Bonnie White, stays active in retirement, serving her community as a CHC Board chair
Updated: Oct 11
PARAGOULD – With more than 40 years in mental health, Bonnie White started as a case worker, experiencing first-hand the challenges people face when they have major depression, anxiety, or other such afflictions. Many also suffered from extreme poverty and lack of education.
“My job was to make sure they took their medicine,” White recalled. “Most of the time, it was just a failure for them to understand how to get their medication refilled. It was very challenging, but it was rewarding. When I saw that not as many of the patients were returning to the hospital, I felt I was making a difference.”
A graduate of Arkansas State University, White briefly worked as a teacher for migrant farm worker children in the Missouri bootheel before shifting to social work. She felt a calling to the profession after much prayer.
It didn’t take long for White to advance to a leadership position, becoming executive director of the George W. Jackson Community Mental Health Center in Jonesboro in 1981. The center served 13 counties in northeastern Arkansas.
She negotiated real estate deals for the center, opened new clinics, and started a new program to serve persons determined to have a mental illness at the time of a crime.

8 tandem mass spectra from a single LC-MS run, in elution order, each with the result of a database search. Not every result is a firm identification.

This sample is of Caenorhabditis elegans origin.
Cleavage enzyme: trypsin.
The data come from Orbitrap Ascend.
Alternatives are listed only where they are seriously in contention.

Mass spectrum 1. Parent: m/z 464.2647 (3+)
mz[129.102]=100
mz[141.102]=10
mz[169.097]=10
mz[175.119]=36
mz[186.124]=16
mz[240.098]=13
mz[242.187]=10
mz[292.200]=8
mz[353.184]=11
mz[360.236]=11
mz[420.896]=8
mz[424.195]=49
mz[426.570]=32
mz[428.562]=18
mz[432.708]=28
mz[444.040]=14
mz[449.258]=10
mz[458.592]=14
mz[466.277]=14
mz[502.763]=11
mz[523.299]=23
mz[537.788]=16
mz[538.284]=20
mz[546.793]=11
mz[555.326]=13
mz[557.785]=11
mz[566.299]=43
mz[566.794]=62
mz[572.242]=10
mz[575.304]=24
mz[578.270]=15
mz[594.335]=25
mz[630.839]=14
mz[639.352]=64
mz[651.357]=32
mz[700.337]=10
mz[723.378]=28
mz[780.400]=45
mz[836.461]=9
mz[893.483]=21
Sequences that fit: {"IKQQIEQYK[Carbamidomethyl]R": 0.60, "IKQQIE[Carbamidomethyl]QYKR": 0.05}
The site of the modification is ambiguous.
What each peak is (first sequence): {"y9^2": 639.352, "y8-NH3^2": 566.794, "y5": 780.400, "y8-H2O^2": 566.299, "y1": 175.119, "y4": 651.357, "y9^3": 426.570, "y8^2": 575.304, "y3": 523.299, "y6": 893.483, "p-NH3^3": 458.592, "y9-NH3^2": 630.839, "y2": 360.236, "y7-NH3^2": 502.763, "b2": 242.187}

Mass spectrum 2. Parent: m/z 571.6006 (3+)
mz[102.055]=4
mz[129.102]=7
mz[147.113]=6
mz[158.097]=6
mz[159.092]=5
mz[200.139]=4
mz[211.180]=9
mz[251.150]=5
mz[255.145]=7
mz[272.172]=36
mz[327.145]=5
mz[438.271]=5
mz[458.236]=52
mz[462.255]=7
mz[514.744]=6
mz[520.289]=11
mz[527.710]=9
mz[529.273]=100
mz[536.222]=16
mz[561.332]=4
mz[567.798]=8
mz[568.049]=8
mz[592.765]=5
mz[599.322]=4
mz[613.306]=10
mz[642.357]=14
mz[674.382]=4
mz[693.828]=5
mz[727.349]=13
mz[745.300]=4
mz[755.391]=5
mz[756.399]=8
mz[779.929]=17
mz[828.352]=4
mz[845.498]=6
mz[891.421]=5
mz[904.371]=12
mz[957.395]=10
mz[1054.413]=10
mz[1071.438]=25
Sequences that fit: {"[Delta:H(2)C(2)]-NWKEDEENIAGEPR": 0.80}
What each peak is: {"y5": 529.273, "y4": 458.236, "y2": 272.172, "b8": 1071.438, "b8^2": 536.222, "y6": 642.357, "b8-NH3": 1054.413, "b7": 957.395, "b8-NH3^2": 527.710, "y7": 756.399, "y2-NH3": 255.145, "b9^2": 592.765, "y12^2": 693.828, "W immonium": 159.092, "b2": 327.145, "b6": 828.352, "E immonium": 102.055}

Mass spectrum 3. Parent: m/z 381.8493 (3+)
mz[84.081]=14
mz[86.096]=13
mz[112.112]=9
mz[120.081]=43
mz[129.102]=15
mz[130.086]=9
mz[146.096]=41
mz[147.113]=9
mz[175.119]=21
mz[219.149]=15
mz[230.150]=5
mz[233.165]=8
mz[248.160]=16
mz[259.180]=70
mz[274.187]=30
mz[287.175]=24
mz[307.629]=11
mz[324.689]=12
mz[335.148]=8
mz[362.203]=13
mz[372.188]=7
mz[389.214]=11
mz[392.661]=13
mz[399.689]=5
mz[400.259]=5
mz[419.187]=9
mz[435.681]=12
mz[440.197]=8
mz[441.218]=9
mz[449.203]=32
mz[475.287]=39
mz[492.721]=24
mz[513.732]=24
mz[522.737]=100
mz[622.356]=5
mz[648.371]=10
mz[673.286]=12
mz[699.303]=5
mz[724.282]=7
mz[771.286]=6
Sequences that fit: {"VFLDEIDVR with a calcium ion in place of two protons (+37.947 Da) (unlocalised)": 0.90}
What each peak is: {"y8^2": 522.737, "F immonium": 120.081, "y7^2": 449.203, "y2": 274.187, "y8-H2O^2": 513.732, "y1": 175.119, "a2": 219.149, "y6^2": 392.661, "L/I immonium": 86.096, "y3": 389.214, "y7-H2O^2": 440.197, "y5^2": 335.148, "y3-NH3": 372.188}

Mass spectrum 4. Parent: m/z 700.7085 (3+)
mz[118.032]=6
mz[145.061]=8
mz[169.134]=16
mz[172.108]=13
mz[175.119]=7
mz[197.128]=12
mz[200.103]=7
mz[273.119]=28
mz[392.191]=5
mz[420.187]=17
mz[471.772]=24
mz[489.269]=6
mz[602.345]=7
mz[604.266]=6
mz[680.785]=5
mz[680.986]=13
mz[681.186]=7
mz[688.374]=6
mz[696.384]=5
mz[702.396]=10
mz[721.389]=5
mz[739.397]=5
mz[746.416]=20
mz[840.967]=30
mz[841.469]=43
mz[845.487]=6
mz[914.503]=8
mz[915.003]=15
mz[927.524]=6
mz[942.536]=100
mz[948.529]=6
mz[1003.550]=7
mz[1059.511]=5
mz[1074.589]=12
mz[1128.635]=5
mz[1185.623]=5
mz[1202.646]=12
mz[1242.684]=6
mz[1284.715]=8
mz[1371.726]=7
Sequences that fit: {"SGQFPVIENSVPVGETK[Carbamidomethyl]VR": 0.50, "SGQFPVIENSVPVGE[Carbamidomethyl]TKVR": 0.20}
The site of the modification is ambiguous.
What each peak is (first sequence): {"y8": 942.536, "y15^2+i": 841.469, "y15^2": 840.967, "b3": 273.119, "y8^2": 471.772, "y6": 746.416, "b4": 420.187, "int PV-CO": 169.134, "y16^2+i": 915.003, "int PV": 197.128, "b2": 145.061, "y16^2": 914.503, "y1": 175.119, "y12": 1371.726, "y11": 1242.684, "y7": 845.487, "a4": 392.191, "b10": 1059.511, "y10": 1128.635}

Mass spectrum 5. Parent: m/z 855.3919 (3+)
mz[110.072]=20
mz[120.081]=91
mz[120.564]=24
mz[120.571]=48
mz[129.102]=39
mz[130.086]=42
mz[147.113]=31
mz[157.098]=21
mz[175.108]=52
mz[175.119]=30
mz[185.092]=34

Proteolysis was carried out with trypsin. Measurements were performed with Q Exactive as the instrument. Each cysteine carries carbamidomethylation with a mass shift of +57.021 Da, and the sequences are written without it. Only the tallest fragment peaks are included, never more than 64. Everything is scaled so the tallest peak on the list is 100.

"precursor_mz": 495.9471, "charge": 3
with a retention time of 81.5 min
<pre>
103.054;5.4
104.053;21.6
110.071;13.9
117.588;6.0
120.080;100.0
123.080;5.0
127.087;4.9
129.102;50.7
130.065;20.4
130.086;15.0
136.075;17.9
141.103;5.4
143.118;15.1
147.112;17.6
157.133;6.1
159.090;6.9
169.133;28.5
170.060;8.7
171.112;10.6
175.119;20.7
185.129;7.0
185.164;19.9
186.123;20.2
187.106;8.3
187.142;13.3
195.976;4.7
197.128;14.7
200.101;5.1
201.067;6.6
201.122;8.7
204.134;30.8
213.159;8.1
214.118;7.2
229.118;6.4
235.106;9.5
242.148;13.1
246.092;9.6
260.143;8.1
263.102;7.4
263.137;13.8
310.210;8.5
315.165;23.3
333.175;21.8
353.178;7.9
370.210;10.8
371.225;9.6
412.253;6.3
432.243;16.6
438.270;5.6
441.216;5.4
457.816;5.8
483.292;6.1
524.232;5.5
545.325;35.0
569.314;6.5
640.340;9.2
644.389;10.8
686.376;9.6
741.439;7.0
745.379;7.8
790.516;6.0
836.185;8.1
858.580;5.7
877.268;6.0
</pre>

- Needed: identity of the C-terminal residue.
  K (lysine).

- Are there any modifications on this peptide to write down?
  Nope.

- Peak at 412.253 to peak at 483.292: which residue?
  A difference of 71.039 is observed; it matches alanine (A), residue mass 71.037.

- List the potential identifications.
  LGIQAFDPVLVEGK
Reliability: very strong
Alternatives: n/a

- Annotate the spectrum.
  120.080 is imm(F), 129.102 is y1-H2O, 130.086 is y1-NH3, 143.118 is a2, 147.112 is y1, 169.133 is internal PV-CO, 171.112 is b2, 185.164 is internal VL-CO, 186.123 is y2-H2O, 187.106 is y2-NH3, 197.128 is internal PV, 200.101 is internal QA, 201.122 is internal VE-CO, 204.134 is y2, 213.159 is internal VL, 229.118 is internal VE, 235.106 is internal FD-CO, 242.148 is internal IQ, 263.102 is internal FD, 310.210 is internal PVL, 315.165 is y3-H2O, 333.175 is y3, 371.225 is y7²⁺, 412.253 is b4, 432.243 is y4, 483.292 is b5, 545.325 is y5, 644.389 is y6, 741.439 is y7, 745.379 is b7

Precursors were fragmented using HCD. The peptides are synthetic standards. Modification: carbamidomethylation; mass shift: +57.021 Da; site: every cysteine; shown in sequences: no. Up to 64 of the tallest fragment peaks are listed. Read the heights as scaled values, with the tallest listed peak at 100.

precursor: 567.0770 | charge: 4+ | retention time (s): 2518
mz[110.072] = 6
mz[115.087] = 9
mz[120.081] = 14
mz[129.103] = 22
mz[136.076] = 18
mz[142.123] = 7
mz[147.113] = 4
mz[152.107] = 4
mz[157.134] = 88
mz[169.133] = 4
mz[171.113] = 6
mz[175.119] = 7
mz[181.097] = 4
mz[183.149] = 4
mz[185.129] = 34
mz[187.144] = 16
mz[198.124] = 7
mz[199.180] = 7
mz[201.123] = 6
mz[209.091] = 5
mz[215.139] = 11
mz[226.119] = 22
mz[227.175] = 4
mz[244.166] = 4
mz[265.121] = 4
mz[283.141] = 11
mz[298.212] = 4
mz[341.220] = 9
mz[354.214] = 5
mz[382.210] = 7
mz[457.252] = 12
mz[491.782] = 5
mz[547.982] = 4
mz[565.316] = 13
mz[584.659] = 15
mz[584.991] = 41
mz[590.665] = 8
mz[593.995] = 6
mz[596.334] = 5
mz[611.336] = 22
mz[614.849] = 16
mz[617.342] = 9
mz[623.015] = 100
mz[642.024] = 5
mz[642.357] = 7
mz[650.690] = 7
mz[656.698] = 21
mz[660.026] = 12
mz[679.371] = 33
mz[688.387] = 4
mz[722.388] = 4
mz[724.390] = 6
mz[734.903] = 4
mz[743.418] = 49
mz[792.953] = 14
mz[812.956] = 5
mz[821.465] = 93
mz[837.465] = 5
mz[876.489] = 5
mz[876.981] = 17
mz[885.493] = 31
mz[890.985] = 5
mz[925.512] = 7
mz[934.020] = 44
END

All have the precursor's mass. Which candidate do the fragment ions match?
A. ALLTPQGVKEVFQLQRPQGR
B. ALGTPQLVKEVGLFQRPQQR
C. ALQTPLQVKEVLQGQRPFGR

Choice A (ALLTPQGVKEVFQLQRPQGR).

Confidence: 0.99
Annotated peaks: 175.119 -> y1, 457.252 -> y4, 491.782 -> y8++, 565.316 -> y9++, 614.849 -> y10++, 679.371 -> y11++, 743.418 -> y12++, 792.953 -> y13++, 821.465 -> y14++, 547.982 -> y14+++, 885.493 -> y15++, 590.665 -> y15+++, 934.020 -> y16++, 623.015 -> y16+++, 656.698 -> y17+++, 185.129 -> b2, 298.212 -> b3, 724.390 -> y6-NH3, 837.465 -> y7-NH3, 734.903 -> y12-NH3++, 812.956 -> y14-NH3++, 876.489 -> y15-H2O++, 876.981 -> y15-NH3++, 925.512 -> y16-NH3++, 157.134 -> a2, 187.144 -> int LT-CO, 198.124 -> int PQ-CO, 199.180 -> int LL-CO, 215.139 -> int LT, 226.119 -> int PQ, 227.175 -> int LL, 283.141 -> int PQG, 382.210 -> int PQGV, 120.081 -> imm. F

“I love trying new things,” she said. “I’m just driven to do it. I’ll take a healthy risk.”
She collaborated with 1st Choice Healthcare, a community health center based in Corning. She saw the potential of joining forces to provide behavioral health services under the same roof as primary care services.
“I always enjoyed working with community health centers,” she said. “They were good partners.”
White, 76, retired in 2016. She stays active, serving as the chair of the Board of Directors for 1st Choice. She spends quality time with her daughters and grandchildren.
She also volunteers at Browns Chapel Baptist Church in Paragould, caring for children in the nursery and teaching a Bible study class, including a course called Bad Women of the Bible.
“We have a lot of fun with
that one,” she smiles.
The growing acceptance of mental health today has some positive and negative aspects, White said.
“More children are being identified as in need of services at an early age, but not all need to be diagnosed and grow up in the mental health system. Life can be tough, but that doesn’t mean we have a mental illness. But when you get a certain level of clinical depression or anxiety, you need therapy and/or medication, even for a short period of time. I’m glad the stigma has reduced.”